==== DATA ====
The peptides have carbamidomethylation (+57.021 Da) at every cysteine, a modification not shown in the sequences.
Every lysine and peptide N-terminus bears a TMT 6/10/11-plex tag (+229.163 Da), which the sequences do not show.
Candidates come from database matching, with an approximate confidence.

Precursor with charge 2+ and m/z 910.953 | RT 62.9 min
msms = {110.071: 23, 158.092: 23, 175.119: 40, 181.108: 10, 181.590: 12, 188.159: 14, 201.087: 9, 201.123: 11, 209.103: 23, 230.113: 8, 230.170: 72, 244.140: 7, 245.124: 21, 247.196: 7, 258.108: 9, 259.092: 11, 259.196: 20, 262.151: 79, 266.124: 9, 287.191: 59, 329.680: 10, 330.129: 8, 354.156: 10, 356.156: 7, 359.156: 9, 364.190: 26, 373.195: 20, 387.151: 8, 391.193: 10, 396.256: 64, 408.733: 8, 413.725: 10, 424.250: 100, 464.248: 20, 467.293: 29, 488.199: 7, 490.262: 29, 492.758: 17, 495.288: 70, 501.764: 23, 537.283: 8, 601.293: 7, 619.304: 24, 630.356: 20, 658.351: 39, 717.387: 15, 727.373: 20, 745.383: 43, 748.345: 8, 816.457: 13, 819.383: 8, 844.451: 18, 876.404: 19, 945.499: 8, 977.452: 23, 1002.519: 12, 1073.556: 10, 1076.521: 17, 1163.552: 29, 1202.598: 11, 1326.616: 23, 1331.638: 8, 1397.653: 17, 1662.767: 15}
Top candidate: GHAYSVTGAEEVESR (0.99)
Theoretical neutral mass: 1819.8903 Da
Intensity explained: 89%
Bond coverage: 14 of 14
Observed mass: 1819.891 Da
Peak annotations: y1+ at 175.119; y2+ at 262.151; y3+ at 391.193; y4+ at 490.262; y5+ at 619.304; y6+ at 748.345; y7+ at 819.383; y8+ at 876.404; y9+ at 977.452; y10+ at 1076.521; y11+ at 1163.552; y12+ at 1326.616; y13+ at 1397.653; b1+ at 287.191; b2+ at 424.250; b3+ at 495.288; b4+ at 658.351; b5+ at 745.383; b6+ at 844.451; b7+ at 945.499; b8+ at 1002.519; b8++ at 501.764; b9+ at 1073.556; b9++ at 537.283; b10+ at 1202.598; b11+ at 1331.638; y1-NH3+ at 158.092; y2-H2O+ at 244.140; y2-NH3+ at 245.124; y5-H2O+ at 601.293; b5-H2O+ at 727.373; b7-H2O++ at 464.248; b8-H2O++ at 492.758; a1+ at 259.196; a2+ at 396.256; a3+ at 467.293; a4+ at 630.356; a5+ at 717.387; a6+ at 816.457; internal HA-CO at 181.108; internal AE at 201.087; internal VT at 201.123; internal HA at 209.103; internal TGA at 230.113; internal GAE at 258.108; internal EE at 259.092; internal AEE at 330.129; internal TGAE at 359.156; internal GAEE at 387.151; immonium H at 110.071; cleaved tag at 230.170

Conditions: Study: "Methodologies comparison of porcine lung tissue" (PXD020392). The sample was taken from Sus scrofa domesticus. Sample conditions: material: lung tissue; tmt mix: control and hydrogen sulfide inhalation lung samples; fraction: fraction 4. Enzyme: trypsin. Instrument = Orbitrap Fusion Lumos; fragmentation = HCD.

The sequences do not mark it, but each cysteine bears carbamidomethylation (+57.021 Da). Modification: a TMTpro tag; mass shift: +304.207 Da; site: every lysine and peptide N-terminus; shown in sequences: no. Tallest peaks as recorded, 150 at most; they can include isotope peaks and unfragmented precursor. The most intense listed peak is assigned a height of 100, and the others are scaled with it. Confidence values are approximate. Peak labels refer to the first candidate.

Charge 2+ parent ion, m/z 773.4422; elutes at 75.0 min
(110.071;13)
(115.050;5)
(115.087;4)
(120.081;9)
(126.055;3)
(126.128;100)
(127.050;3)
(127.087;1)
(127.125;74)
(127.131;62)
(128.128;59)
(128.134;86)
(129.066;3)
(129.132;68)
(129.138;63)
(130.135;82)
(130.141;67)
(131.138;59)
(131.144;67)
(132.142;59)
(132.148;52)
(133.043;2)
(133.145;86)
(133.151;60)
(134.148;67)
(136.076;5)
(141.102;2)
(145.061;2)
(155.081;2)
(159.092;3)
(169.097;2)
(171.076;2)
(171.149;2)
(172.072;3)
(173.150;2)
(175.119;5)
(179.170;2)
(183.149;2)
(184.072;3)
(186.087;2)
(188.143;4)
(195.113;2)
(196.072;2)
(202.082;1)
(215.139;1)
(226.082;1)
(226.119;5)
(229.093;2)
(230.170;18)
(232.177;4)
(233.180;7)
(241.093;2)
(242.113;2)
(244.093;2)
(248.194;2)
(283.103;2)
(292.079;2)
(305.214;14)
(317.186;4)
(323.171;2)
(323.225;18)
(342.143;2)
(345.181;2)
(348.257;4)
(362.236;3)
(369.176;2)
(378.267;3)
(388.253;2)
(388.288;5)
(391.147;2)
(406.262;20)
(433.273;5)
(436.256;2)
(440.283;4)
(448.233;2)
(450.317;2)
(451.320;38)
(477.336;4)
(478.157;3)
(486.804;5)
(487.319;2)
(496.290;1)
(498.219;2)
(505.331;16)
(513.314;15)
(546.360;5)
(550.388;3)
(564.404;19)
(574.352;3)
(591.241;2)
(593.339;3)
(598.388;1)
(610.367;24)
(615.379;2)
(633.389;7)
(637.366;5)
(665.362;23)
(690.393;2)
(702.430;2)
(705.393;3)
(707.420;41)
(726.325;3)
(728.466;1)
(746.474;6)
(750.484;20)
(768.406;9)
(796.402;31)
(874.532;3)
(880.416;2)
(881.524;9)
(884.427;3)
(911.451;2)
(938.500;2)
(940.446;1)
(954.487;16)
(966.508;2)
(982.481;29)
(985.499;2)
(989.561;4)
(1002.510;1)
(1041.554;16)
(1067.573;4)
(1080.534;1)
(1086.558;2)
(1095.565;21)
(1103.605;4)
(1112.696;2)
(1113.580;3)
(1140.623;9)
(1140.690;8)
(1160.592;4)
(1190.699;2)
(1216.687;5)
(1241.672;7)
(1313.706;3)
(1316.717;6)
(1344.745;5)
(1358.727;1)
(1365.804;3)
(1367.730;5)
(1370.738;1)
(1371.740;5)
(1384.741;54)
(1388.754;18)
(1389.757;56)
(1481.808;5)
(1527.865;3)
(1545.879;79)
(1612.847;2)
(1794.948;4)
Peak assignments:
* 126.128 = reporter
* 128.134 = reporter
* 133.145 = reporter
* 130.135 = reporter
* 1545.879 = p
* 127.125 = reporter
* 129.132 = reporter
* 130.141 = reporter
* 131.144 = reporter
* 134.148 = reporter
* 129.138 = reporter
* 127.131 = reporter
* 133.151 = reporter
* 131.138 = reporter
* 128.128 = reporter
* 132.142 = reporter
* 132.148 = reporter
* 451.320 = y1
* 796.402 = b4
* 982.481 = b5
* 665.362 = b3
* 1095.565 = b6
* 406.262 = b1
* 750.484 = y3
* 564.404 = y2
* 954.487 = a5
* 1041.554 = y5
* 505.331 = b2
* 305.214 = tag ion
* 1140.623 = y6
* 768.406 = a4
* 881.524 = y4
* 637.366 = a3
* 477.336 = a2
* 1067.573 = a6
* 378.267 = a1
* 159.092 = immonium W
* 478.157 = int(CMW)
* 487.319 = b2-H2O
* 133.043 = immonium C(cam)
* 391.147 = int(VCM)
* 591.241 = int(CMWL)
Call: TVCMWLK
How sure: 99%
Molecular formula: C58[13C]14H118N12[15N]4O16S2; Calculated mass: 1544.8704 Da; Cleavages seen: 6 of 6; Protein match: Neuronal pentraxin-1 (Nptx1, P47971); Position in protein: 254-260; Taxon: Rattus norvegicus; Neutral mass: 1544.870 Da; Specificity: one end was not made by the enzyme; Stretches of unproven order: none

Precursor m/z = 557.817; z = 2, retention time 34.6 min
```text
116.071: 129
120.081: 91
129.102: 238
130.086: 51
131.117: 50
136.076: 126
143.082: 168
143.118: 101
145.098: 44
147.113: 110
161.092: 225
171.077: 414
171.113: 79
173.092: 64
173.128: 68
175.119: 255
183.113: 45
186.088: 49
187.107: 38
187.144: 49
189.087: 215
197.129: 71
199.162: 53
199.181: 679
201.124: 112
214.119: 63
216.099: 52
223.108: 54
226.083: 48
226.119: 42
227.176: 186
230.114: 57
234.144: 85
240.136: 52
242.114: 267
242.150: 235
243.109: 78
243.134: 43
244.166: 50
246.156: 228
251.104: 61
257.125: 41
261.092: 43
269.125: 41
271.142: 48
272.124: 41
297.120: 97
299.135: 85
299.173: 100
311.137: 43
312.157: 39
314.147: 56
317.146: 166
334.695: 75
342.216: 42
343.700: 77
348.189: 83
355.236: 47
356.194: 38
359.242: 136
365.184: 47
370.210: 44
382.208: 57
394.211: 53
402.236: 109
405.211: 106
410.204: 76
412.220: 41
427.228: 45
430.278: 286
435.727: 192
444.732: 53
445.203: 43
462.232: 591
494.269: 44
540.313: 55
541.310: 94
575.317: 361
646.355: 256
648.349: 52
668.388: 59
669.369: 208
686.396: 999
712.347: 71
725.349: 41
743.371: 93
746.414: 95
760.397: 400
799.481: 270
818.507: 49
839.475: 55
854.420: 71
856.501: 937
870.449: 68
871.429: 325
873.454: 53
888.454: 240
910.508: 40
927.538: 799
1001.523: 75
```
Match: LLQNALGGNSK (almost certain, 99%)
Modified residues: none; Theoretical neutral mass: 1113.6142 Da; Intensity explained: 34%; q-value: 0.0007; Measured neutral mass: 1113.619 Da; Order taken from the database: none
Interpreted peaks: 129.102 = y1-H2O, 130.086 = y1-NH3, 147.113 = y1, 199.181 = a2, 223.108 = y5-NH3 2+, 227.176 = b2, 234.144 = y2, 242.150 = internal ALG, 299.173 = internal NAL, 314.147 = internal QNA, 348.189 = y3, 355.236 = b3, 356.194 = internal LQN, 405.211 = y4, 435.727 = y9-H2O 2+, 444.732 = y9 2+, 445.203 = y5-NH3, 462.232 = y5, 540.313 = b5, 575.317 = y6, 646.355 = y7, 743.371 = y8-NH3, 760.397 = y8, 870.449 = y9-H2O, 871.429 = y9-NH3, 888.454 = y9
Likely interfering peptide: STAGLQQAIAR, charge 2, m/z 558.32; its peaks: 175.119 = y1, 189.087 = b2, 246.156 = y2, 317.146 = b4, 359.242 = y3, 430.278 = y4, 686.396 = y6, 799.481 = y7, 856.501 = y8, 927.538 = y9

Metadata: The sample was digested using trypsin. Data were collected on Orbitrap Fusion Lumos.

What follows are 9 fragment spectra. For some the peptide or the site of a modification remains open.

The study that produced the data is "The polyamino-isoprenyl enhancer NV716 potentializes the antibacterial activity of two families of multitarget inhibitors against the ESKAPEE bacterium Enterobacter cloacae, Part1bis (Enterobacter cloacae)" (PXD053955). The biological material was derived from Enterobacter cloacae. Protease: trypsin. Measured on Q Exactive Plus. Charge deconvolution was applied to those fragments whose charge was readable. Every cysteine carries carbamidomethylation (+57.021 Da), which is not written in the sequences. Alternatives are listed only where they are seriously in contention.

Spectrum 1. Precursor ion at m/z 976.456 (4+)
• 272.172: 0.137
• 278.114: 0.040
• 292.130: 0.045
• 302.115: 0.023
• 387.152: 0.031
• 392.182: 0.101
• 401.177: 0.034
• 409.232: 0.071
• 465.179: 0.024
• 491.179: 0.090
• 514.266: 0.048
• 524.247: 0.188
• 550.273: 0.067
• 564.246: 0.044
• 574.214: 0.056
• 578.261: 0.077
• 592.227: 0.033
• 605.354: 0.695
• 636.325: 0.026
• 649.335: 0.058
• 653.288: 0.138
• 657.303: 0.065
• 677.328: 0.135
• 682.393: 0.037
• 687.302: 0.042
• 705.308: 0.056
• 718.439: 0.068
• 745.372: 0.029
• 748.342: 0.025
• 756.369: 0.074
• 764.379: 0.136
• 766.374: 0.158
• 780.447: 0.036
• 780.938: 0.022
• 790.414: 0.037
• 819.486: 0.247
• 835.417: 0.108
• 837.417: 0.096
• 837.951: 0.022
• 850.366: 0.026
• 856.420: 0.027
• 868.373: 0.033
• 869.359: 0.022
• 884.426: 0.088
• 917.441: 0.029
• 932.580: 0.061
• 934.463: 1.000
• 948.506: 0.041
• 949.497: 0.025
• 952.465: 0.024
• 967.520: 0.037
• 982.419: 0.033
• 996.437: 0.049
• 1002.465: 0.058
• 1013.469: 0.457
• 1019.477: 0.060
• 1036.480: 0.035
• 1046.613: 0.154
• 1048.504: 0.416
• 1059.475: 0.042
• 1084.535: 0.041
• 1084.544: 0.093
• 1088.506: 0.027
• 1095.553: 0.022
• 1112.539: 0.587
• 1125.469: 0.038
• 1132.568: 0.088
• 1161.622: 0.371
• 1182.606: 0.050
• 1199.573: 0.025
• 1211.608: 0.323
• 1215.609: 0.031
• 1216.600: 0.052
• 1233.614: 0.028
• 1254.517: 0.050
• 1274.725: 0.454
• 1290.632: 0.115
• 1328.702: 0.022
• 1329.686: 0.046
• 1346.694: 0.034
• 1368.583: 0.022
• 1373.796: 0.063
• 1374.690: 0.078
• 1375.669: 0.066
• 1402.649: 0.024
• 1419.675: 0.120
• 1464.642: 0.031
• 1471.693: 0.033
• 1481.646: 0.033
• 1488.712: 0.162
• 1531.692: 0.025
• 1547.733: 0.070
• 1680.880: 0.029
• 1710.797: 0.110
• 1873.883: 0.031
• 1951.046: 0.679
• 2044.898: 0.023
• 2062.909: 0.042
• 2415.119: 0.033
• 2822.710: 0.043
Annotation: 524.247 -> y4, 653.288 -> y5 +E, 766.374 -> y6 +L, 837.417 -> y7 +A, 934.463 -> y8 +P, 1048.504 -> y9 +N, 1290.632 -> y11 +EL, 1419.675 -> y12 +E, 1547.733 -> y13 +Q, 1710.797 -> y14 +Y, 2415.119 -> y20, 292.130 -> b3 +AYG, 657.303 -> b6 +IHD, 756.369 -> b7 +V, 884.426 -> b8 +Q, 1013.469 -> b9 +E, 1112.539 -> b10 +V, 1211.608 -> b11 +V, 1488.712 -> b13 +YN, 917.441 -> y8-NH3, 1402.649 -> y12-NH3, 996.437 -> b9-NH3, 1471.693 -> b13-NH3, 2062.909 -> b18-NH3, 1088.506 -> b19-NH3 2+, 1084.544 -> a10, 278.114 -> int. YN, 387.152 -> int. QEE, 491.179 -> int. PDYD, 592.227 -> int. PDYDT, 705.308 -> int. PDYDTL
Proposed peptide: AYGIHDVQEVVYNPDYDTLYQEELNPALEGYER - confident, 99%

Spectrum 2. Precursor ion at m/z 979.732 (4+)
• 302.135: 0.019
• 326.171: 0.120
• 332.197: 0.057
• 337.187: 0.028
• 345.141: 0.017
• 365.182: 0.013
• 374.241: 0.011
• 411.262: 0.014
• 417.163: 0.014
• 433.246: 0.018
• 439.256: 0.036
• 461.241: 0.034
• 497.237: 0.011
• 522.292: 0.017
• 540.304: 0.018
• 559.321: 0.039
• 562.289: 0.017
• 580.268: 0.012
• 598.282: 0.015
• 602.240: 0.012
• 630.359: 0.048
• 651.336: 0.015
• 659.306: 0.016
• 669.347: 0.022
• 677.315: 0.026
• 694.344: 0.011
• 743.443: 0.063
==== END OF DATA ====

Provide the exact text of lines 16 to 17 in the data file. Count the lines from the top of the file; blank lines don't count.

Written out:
(115.050;5)
(115.087;4)